China's consumer inflation edged up to a four-month high in May while factory price deflation eased further, supporting signs of stabilisation in the world's second-largest economy.
China's consumer price index (CPI) rose 2.5% in May from a year ago, led by food inflation, following April's 1.8% increase, according to government data.
Food prices shot up 4.1% in May from a year ago, following April's 2.3% increase, data from the National Bureau of Statistics (NBS) showed on 10 June.
Consumer prices rose 0.1% on a monthly basis as against a forecast for a 0.1% fall.
The Chinese government has set an inflation target of around 3.5% for 2014.
Meanwhile, the producer price index (PPI) shed 1.4% in May from a year ago, logging its 27th successive month of decline. The PPI fell 2% in April.
Producer prices fell 0.1% on a monthly basis.
Yu Qiumei, a senior statistician at the NBS, said easing factory price deflation in May pointed to a rising demand for industrial products, reported Reuters.
Barclays Capital said in a note: "We think this jump in CPI inflation should not constrain monetary easing. We think the rise in pork prices will not be sustained as we expect demand for pork to drop in coming months, the usual low season.
"... we do not see rising pork prices or [the] El Niño threat in the summer posing significant risks to our 2014 CPI inflation forecast of 2.4%, or acting as a constraint on further monetary easing."
ANZ Research said in a note to clients: "China's inflationary outlook remains mild amid economic slowdown. We thus revise down our CPI inflation forecast for 2014 to 2.8% from 3.2-3.4% previously...
"We believe that a 50bps [reserve requirement ratio] cut to all banks can be expected in Q3 if the real activity data deteriorate further."
Bill Adams, senior international economist for PNC Financial Services said in a note: "In the CPI report, the best proxy for the cost of labor intensive services, the sub-index for home services and repairs, rose 7.3% in year-ago terms in the first five months of the year. Triangulating with producer prices, still falling 1.4% in year-ago terms in May, and it looks like the cost of proxies for unskilled labor are rising roughly in line with nominal GDP."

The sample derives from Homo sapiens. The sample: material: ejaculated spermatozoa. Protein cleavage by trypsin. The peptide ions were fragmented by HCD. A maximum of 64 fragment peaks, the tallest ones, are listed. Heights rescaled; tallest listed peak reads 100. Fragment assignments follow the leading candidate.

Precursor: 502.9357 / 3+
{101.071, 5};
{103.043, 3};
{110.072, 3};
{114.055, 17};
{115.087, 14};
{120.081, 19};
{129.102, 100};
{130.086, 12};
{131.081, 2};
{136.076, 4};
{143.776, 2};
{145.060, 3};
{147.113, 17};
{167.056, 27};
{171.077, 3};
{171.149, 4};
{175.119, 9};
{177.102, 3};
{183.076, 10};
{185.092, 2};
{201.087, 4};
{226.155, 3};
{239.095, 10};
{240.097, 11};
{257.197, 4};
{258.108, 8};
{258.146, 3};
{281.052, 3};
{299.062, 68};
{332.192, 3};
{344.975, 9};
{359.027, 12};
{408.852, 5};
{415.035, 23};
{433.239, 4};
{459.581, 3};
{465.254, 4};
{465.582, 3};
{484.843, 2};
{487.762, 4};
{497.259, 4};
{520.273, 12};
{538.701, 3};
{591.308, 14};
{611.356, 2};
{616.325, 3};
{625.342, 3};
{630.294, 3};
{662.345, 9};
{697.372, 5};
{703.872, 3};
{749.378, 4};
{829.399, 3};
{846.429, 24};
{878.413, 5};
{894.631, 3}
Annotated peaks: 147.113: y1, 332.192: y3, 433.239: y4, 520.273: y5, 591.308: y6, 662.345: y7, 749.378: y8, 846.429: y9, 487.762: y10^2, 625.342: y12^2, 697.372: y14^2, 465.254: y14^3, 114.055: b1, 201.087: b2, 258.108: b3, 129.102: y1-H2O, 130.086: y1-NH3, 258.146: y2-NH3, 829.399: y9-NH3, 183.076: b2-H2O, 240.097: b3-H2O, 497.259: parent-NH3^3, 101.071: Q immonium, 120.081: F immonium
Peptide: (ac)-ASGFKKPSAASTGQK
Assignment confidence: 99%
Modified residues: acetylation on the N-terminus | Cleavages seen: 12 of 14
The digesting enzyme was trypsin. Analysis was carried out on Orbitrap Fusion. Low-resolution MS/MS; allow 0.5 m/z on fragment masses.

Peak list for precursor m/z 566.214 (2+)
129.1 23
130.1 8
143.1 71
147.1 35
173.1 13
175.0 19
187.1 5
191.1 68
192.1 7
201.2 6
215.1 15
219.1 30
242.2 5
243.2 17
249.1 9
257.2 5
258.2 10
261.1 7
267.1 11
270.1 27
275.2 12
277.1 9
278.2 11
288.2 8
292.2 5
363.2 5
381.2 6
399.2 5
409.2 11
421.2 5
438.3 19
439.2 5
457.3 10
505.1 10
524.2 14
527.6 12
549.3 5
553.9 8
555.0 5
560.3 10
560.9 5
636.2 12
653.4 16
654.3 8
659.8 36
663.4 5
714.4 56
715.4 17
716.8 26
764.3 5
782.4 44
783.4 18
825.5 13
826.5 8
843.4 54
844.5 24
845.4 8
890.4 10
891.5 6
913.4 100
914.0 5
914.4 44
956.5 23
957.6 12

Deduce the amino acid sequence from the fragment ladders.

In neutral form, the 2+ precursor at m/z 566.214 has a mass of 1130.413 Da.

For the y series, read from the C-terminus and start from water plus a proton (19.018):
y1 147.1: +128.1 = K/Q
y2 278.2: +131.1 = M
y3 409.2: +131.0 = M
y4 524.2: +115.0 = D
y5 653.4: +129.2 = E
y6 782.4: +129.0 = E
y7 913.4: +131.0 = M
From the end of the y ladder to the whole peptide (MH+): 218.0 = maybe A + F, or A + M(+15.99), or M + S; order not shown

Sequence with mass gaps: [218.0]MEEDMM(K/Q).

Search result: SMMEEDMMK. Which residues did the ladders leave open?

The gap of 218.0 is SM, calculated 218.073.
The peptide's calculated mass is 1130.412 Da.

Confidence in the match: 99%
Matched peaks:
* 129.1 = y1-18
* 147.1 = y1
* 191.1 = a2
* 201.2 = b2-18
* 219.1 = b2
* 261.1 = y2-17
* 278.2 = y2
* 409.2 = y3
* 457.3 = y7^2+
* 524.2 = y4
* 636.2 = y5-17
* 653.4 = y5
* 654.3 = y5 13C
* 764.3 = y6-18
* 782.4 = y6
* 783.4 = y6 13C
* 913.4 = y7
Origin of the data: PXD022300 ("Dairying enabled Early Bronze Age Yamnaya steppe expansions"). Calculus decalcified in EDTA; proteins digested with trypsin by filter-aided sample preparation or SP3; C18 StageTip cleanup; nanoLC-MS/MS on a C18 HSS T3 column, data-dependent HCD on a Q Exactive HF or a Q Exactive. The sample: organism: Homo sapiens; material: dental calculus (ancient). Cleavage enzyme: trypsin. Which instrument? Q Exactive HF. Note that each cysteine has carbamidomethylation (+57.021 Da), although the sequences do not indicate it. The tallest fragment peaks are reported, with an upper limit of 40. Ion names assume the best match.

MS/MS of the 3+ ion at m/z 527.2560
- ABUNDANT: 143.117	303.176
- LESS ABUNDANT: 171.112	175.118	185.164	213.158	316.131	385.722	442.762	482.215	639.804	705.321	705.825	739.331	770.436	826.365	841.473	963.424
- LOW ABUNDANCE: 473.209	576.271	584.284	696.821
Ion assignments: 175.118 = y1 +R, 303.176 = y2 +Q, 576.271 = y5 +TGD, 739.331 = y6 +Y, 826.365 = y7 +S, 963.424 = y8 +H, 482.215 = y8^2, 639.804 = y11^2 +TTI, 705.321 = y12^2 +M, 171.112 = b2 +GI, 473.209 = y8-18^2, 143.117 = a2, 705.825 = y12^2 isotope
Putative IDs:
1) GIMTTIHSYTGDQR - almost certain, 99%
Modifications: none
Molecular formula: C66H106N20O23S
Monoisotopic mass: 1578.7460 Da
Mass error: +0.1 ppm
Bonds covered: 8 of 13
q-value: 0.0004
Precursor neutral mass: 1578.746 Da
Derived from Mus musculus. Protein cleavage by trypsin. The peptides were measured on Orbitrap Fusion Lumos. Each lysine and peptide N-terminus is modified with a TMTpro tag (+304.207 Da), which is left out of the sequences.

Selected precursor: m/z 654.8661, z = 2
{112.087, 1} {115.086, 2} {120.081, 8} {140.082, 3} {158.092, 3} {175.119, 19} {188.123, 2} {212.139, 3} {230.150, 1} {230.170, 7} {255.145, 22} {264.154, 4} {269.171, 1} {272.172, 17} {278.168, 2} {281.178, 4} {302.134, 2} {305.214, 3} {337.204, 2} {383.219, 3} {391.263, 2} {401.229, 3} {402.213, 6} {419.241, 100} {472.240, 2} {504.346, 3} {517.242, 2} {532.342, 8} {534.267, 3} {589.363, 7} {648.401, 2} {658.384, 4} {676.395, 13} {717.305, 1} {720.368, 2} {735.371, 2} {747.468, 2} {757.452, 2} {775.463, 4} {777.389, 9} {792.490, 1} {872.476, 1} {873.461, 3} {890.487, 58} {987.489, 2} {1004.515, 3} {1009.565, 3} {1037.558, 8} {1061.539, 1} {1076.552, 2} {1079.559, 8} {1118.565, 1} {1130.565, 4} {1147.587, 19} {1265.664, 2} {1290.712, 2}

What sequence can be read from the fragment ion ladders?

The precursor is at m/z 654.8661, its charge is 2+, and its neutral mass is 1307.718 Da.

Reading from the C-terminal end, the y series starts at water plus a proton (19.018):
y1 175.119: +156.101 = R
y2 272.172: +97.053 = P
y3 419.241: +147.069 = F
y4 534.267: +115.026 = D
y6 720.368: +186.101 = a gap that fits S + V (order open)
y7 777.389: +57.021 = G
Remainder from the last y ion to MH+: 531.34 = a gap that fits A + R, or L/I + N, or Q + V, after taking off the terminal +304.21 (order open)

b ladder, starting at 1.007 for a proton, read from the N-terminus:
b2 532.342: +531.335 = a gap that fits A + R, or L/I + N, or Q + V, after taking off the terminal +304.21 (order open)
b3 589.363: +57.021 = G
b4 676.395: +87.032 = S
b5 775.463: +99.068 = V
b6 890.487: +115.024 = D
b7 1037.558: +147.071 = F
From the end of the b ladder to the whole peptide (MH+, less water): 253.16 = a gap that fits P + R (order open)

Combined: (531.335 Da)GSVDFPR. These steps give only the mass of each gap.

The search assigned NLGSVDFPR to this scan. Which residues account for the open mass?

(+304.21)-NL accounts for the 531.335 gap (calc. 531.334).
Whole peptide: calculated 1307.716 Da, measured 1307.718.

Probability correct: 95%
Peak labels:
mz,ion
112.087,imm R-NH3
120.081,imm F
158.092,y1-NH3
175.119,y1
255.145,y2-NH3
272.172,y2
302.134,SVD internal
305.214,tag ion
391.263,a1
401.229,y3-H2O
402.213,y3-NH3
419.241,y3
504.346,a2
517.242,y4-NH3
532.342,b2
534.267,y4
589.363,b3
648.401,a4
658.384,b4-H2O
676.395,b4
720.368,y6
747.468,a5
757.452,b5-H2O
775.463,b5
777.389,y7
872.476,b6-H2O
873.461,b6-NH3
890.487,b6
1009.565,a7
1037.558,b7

"There are two important market signals for the Chinese economy out of this report. The first is from the PPI report: industrial overcapacity is a genuine problem, although some of the year-ago decline in prices reflects pass-through of global declines in energy prices in the first half of 2014.
"The second signal is from the CPI report: there is negligible slack in the Chinese labor market, reflected in rapidly rising costs of labor-intensive services - laborers are able to wield pricing power in wage negotiations.
"Chinese policymakers will see continued pressure on corporate balance sheets from these reports, but also see minimal chance that slower economic growth could threaten social stability.
"China's May inflation data [could] give the government latitude for policies like [9 June's] targeted reserve requirement cut, which looked to be more about fostering competition in China's financial sector than about spurring faster credit growth," Adams added.
Chinese manufacturers have struggled to handle profit-eating price declines, mounting pressure on the nation's Communist regime to take steps to lessen the financing burden on firms.
However, Beijing has ruled out any large stimulus with the country still treating the hangover from the 4tn yuan ($640bn, £381bn, €471bn) stimulus employed during the global crisis in 2008-09, which has boosted local government debt.